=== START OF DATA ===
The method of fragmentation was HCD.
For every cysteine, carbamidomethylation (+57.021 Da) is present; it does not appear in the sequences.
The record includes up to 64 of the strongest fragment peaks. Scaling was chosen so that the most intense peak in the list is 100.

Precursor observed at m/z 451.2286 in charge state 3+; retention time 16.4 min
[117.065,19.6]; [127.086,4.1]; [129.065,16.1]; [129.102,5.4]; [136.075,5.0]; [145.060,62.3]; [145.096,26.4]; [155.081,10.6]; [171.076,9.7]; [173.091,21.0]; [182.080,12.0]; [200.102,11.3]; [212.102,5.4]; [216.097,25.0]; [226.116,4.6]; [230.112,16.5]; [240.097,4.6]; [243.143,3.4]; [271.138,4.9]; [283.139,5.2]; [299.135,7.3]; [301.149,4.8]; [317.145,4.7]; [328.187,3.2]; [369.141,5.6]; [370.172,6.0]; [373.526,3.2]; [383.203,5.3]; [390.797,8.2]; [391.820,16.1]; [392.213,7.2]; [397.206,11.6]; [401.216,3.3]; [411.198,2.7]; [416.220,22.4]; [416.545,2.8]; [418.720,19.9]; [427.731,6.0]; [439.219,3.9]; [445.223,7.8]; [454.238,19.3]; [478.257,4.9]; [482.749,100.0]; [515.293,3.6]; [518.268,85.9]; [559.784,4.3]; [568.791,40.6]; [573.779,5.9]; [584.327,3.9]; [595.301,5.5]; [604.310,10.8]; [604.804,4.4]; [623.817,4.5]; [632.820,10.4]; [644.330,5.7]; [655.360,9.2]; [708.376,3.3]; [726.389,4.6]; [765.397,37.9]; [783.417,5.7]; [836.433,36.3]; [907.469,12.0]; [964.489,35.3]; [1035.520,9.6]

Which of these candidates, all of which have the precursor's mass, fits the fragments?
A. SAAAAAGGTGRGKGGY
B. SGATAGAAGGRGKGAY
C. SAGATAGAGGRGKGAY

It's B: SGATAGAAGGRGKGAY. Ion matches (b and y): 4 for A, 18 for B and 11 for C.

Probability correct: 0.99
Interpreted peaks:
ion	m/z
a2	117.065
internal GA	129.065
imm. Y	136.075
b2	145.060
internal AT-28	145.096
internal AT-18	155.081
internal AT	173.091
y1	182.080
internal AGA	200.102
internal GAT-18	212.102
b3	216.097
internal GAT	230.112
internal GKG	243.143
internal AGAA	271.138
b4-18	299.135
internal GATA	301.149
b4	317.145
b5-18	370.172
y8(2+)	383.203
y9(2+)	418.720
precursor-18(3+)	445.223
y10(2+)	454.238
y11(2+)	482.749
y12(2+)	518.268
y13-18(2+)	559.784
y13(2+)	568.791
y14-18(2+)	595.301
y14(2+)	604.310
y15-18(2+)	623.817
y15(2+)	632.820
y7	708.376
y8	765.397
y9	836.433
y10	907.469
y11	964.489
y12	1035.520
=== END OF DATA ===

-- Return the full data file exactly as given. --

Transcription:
The method of fragmentation was HCD.
For every cysteine, carbamidomethylation (+57.021 Da) is present; it does not appear in the sequences.
The record includes up to 64 of the strongest fragment peaks. Scaling was chosen so that the most intense peak in the list is 100.

Precursor observed at m/z 451.2286 in charge state 3+; retention time 16.4 min
[117.065,19.6]; [127.086,4.1]; [129.065,16.1]; [129.102,5.4]; [136.075,5.0]; [145.060,62.3]; [145.096,26.4]; [155.081,10.6]; [171.076,9.7]; [173.091,21.0]; [182.080,12.0]; [200.102,11.3]; [212.102,5.4]; [216.097,25.0]; [226.116,4.6]; [230.112,16.5]; [240.097,4.6]; [243.143,3.4]; [271.138,4.9]; [283.139,5.2]; [299.135,7.3]; [301.149,4.8]; [317.145,4.7]; [328.187,3.2]; [369.141,5.6]; [370.172,6.0]; [373.526,3.2]; [383.203,5.3]; [390.797,8.2]; [391.820,16.1]; [392.213,7.2]; [397.206,11.6]; [401.216,3.3]; [411.198,2.7]; [416.220,22.4]; [416.545,2.8]; [418.720,19.9]; [427.731,6.0]; [439.219,3.9]; [445.223,7.8]; [454.238,19.3]; [478.257,4.9]; [482.749,100.0]; [515.293,3.6]; [518.268,85.9]; [559.784,4.3]; [568.791,40.6]; [573.779,5.9]; [584.327,3.9]; [595.301,5.5]; [604.310,10.8]; [604.804,4.4]; [623.817,4.5]; [632.820,10.4]; [644.330,5.7]; [655.360,9.2]; [708.376,3.3]; [726.389,4.6]; [765.397,37.9]; [783.417,5.7]; [836.433,36.3]; [907.469,12.0]; [964.489,35.3]; [1035.520,9.6]

Which of these candidates, all of which have the precursor's mass, fits the fragments?
A. SAAAAAGGTGRGKGGY
B. SGATAGAAGGRGKGAY
C. SAGATAGAGGRGKGAY

It's B: SGATAGAAGGRGKGAY. Ion matches (b and y): 4 for A, 18 for B and 11 for C.

Probability correct: 0.99
Interpreted peaks:
ion	m/z
a2	117.065
internal GA	129.065
imm. Y	136.075
b2	145.060
internal AT-28	145.096
internal AT-18	155.081
internal AT	173.091
y1	182.080
internal AGA	200.102
internal GAT-18	212.102
b3	216.097
internal GAT	230.112
internal GKG	243.143
internal AGAA	271.138
b4-18	299.135
internal GATA	301.149
b4	317.145
b5-18	370.172
y8(2+)	383.203
y9(2+)	418.720
precursor-18(3+)	445.223
y10(2+)	454.238
y11(2+)	482.749
y12(2+)	518.268
y13-18(2+)	559.784
y13(2+)	568.791
y14-18(2+)	595.301
y14(2+)	604.310
y15-18(2+)	623.817
y15(2+)	632.820
y7	708.376
y8	765.397
y9	836.433
y10	907.469
y11	964.489
y12	1035.520